This church on Meeting Street was built in 1848-50 to house the congregation for Third Presbyterian Church. 1926 the building was sold to Trinity Methodist Church, whose congregation moved from a church they had been in since 1792. As part of the move they brought a Tiffany stained glass window honoring George Walton Williams — who built what became to be called the Calhoun Mansion (now the Williams Mansion).
A view down Broad Street to St. Michael’s Church. The church’s steeple was such an inviting target for the British during the Revolutionary War that it was painted black to make it tougher on the British gunners. Unfortunately, it was discovered that the black made the tower stand out even more against the blue sky. Unintended consequences!
Some beautiful houses along South Battery, facing White Point Garden. The Col. John Ashe House (center) was built c. 1782. Col. Ashe gifted the property for the Gadsden-Burckmeyer House on the left to his daughter Mary — who, along with her husband Capt. Christopher Gadsden, built the house around 1820-30.
The house at 5 East Battery, c 1848, was recently painstakingly restored. It is spectacular, as is its garden. The house is often associated with dentistry, because a previous owner (a dentist) is reputed to have painted it and its wall pink to remind people of healthy gums. But, more significantly, one of its earliest owners, Dr. St. Julien Ravenel, designed the “Little David” — the Confederate semi-submersible craft which was a precursor to the first submarine. The design led to the David Class of semi-submersibles of which over 20 were built for the Confederate navy. The Little David itself was used to attack the famous USS Ironsides.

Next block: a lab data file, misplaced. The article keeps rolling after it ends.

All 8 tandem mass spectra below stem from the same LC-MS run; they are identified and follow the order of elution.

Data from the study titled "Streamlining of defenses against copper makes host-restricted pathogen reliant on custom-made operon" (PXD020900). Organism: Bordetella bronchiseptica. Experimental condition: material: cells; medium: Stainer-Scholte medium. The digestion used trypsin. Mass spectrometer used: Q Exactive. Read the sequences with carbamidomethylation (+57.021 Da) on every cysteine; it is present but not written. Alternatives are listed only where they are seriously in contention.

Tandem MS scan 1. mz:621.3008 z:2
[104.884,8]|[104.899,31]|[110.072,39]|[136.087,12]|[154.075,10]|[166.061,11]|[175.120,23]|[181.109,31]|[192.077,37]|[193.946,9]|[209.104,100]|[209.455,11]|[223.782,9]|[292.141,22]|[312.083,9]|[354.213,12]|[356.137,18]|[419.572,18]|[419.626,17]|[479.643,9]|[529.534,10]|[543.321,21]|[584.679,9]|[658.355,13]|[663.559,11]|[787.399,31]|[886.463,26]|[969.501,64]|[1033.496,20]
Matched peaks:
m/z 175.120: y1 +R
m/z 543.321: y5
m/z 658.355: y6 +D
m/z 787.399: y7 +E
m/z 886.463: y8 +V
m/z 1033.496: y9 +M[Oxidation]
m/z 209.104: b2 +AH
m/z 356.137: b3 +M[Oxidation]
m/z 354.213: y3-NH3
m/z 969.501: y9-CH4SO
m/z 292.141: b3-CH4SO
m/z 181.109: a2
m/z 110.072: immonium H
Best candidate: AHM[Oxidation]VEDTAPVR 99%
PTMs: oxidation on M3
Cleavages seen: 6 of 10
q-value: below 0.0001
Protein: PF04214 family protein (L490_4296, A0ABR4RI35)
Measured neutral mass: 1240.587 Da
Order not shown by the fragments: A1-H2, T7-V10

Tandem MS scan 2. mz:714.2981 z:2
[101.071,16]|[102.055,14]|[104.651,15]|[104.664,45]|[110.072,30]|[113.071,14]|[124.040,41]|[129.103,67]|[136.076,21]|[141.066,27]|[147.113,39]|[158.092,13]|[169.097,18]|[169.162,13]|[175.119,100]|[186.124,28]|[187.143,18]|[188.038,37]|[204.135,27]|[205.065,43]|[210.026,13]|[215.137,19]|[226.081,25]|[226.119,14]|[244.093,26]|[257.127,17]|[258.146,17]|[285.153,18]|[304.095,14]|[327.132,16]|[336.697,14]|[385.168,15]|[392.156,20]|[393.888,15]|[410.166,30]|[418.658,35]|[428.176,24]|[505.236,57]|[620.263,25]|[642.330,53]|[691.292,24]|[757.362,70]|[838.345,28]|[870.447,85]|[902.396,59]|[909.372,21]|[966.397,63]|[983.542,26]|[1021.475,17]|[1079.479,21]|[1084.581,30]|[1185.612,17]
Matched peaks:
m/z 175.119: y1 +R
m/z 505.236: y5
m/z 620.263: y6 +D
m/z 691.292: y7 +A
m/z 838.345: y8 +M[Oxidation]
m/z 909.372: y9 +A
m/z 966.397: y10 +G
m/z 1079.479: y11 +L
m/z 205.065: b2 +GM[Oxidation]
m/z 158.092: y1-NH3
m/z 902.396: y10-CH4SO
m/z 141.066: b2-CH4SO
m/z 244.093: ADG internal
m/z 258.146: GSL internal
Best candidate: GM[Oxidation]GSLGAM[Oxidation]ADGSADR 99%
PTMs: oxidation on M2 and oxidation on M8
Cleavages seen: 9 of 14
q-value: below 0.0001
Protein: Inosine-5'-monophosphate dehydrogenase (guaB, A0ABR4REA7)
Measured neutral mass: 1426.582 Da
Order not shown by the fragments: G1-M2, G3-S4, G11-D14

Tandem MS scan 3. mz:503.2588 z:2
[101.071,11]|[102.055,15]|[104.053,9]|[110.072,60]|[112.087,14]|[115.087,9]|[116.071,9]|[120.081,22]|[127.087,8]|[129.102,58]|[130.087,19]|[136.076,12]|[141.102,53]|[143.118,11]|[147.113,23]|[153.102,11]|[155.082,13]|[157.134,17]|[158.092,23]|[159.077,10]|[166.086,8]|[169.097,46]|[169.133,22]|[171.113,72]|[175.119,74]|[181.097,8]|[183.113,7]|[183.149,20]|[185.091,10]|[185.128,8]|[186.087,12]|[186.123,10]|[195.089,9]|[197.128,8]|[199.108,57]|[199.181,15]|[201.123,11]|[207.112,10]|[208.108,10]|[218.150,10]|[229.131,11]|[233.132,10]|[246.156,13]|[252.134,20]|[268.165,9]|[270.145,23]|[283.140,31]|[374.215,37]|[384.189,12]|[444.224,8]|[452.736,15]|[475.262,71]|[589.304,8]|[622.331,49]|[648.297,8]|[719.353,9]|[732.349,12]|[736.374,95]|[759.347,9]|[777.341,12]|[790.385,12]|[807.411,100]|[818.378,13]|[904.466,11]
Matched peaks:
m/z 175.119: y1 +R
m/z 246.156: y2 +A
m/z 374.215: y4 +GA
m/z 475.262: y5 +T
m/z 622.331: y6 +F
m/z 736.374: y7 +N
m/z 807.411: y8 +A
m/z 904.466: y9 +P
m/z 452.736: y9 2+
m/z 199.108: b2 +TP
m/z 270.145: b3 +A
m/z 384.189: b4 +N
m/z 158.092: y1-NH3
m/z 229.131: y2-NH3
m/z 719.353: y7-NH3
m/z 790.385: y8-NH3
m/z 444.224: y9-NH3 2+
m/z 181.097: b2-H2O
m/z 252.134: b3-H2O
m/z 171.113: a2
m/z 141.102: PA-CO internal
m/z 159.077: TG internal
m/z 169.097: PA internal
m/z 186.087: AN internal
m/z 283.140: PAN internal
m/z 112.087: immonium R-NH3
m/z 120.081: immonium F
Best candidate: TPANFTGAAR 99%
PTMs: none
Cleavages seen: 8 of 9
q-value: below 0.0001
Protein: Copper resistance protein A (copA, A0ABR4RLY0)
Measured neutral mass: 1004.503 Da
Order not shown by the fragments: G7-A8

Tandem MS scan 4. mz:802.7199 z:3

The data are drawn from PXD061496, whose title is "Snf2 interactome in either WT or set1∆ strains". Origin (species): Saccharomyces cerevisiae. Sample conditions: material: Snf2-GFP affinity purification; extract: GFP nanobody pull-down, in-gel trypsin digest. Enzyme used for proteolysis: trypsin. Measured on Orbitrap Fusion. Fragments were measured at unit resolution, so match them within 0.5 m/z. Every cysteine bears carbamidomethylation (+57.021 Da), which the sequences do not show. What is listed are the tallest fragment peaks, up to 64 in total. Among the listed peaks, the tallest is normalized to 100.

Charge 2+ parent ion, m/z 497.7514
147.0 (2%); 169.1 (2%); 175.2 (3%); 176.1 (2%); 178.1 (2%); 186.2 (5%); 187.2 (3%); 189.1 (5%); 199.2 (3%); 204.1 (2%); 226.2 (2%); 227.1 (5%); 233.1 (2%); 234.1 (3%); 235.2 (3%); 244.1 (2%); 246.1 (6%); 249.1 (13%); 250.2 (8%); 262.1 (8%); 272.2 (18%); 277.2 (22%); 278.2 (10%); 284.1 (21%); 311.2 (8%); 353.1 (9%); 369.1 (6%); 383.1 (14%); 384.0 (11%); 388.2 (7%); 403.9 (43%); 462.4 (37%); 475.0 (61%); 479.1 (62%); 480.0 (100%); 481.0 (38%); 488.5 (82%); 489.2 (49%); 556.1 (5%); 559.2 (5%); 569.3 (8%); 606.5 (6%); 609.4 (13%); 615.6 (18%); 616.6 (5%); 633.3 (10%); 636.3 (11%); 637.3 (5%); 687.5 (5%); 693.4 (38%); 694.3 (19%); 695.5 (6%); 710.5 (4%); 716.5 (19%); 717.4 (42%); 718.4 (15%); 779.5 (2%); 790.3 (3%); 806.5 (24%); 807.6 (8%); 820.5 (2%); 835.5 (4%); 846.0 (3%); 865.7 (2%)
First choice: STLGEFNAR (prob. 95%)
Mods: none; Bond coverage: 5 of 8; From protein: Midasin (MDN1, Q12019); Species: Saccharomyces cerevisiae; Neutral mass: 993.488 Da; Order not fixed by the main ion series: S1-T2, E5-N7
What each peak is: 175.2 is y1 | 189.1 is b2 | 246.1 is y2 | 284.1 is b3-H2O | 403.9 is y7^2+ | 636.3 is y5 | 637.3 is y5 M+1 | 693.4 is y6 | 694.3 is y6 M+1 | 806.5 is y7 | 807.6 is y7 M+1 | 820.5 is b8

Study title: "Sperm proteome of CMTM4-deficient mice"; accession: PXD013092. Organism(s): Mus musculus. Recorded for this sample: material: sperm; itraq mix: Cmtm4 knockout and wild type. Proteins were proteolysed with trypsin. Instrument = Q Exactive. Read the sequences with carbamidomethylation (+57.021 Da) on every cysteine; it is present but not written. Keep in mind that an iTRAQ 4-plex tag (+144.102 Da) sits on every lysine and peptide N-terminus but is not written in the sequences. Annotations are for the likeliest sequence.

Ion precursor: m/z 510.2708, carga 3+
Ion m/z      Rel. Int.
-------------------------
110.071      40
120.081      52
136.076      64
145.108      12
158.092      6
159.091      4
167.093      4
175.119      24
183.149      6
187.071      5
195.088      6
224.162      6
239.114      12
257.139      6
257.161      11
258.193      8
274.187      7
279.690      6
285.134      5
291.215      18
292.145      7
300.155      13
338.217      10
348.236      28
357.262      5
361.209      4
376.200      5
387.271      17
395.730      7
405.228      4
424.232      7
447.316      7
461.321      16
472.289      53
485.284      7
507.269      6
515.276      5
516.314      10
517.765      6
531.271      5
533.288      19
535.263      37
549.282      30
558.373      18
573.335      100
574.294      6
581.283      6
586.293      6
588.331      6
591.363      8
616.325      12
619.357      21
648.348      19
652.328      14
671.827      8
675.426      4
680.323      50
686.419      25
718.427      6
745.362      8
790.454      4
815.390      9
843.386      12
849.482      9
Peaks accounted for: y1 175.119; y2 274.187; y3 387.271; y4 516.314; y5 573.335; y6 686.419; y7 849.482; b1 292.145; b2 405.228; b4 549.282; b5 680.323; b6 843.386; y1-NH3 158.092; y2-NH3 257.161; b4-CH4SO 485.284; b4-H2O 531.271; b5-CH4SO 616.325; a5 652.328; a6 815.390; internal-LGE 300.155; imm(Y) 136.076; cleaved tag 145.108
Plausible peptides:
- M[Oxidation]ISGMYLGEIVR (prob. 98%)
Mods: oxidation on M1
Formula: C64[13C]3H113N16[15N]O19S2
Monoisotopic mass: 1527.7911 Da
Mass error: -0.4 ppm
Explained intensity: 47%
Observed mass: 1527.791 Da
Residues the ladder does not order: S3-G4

The Captain Missroon House has a great view of the oleanders along the High Battery. Built between 1808-1810, in the late 17th century the property was the home of the Granville Bastion — the corner fortress built to protect the walled colony of Charles Town from naval invasions of pirates, Spanish and French. It even was used in the defense against the British during the American Revolution. Cool, huh?
While most people would likely think this house is on South Battery, it is actually on East Battery (with incredible views of both White Point Garden and the High Battery). Built before the Civil War c. 1858-60, it was actually once owned by Mrs. Robert E. Lee III (formerly Mary Middleton Pinckney — how’s that for a Charleston name!).
The Central Baptist Church, with its distinctive steeple can be found on Radcliffe Street. Built in about 1891, it is the first church in the city to be designed, constructed and financed solely by African Americans.
This door is the incredible entrance to the Col. John Stuart House on Tradd Street, which was built about 1772. The colonel was the Superintendent of Indian Affairs for the southern British colonies when the American Revolution broke out. He stayed loyal to the crown, which resulted in his arrest… and then his escape to Florida. He lived out his time there (trying to turn the native Americans against the colonists), dying in 1779.
Some wonderful layers of Charleston along Broad Street. The house was built c. 1800 and commanded a larger amount of property than is now associated with it. Part of its land was condemned for public use around 1818 — for what is now Washington Square (honoring George Washington), alongside Charleston City Hall.